Punches & Drifts
The shape of a center punch is somewhat similar to a ball pen and it is made out of cast steel. The tip of the punch is given a nice conical shape while the handle is knurled to provide a grip during its use. The main use of a center punch is to make small points which act as markers during operations such as drilling. If you want to drill at a particular place on a workpiece it might be difficult to do it manually unless there is already a tiny dent or mark to guide the drill and prevent it from going astray, and this is achieved by lightly striking the punch with a hammer after keeping it above the requisite point.
There could be several other uses to which the punch can be put depending on requirement. For example if a bolt or screw has broken while being loosened and the remaining part is almost embedded entire inside the workpiece it could be extracted by punching a small hole on the broken cross section of the screw and using a hammer to give it a rotary motion slowly but steadily.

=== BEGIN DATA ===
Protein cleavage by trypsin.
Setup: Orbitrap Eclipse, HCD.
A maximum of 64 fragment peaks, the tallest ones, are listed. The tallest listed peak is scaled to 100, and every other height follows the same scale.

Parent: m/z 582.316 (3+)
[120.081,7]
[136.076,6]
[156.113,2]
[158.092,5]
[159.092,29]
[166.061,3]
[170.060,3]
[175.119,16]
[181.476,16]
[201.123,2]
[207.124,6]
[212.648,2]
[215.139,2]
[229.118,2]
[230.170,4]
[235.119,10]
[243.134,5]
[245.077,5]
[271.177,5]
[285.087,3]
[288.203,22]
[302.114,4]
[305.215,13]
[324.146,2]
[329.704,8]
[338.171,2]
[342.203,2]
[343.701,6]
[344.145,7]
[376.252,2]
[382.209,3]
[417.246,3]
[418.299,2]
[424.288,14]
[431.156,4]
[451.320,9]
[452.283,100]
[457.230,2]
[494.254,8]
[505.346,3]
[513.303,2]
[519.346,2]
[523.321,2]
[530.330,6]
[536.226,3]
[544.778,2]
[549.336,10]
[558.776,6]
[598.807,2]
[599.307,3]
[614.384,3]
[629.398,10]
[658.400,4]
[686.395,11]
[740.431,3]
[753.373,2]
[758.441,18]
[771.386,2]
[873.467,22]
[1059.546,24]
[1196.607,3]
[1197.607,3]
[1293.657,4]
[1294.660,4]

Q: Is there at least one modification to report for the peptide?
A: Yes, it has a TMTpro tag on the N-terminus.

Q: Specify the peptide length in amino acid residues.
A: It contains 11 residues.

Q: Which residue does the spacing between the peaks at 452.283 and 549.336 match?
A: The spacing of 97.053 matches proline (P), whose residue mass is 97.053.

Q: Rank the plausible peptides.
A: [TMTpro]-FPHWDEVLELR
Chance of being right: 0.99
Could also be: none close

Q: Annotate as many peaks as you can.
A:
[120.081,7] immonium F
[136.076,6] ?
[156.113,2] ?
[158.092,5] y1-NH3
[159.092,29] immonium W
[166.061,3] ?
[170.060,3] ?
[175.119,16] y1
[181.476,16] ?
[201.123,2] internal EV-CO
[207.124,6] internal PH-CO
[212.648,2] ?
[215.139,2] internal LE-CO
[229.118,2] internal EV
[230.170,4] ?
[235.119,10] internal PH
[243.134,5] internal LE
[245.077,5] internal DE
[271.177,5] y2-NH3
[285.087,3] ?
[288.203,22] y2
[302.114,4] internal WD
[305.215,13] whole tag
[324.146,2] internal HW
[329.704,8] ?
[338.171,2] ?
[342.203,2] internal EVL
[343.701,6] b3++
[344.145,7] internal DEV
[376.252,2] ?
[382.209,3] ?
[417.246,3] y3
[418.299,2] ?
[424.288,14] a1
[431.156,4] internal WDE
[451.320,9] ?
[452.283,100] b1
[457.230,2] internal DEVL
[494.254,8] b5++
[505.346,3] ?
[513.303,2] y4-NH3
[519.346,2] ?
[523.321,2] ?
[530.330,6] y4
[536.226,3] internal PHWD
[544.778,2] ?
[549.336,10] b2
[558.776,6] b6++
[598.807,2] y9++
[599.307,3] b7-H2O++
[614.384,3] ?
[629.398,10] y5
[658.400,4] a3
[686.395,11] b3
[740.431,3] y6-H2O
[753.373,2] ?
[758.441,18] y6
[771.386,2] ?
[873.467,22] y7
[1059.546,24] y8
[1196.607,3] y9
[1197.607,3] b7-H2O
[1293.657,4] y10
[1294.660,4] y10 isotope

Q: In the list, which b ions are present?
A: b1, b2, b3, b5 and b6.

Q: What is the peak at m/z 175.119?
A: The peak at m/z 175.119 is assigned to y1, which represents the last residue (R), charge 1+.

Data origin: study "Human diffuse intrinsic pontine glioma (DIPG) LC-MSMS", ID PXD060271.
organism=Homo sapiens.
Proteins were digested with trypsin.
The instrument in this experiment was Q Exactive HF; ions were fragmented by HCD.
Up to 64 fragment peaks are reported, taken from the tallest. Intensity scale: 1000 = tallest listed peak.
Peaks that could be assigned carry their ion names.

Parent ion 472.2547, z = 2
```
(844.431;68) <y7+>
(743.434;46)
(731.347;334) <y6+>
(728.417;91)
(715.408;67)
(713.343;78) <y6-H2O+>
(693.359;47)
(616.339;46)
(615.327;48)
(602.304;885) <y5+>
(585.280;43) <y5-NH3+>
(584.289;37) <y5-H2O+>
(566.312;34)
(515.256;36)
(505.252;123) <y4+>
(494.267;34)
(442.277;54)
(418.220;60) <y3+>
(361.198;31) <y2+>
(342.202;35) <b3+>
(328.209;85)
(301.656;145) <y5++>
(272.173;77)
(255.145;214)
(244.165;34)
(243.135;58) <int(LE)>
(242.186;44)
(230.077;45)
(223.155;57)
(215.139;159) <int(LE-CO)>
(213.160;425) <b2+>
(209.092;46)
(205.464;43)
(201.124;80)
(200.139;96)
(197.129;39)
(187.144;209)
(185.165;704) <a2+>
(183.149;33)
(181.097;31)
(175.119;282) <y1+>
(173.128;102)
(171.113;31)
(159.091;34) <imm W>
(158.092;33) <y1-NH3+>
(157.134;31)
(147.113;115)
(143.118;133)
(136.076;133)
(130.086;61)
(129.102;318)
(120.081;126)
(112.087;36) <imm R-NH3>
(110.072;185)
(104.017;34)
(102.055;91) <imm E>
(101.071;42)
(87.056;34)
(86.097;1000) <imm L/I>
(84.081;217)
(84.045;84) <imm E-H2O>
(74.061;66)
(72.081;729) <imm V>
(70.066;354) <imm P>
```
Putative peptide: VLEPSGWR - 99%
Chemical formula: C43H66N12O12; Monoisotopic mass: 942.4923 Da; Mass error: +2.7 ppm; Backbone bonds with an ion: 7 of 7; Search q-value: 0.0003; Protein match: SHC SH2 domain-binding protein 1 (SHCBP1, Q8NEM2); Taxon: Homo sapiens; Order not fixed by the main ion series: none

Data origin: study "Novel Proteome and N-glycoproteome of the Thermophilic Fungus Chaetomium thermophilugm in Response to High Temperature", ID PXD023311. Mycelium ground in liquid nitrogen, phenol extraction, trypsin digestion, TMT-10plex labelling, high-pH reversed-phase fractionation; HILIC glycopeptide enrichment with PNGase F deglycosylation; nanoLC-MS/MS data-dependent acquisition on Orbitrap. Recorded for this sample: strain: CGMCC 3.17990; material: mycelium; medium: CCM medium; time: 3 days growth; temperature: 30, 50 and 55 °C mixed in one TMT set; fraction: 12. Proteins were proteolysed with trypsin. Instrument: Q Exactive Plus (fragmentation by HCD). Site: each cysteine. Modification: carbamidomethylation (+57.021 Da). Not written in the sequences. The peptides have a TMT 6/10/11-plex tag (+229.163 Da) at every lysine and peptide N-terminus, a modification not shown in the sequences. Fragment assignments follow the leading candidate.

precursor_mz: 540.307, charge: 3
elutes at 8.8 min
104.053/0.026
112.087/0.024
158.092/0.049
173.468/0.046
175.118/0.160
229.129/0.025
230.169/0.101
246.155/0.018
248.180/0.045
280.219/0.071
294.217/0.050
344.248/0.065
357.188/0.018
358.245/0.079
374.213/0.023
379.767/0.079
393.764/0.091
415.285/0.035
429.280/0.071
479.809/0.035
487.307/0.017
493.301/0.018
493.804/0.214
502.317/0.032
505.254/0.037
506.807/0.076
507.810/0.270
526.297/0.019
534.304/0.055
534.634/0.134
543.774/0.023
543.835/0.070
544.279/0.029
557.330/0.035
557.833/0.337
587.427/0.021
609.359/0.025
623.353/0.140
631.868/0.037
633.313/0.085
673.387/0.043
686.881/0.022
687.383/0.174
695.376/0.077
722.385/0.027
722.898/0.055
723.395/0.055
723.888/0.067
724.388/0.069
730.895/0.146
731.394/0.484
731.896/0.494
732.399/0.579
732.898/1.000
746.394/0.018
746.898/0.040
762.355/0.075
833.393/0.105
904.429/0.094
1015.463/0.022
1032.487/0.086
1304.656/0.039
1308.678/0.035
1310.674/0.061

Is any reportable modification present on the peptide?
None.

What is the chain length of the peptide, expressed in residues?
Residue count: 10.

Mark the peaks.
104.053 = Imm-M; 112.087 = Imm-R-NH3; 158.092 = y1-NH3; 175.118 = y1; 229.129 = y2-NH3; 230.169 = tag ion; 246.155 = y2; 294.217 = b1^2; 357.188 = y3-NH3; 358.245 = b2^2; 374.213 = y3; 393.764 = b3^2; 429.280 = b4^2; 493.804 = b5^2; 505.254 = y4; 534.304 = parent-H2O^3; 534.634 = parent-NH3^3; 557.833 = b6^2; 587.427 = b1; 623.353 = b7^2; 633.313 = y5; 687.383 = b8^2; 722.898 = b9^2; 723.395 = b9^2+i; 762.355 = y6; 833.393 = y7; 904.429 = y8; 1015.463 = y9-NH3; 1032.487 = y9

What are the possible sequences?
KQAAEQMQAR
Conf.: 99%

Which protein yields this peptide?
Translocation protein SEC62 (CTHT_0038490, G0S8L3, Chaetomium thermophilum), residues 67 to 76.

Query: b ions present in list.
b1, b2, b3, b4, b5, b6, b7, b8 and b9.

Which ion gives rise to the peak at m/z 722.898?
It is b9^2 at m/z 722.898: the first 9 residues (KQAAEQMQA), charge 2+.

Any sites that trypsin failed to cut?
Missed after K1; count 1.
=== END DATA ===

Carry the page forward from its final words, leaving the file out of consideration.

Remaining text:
Another use could be to mark certain parts which are being disassembled so that their relative direction or position can be gauged correctly when it is being boxed back.
This punch has a parallel shank end and does not have a pointed end like a center punch but instead a flat base. The main use of such as punch is to remove pins from a chain provided the diameter and the length of the shank are compatible with the pin dimensions. Normally the diameter of the punch needs to be slightly less than that of the pin and the pin hole and the chain links need to be kept on a surface which is hard but has a hole beneath the place where the pin would slip out.
A closely related cousin is the drift punch which differs from the pin punch in that it has a tapered shank rather than a parallel one. As the name suggests it is used to drift out tapered pins from work pieces.
This can be said to be a special type of drift punch and has a peculiar tapered shape as can be seen in the diagram. The main use of this punch is to remove keys between a shaft and the wheel or gear mounted using that key. The picture below shows both the side view and the plane view of a typical key drift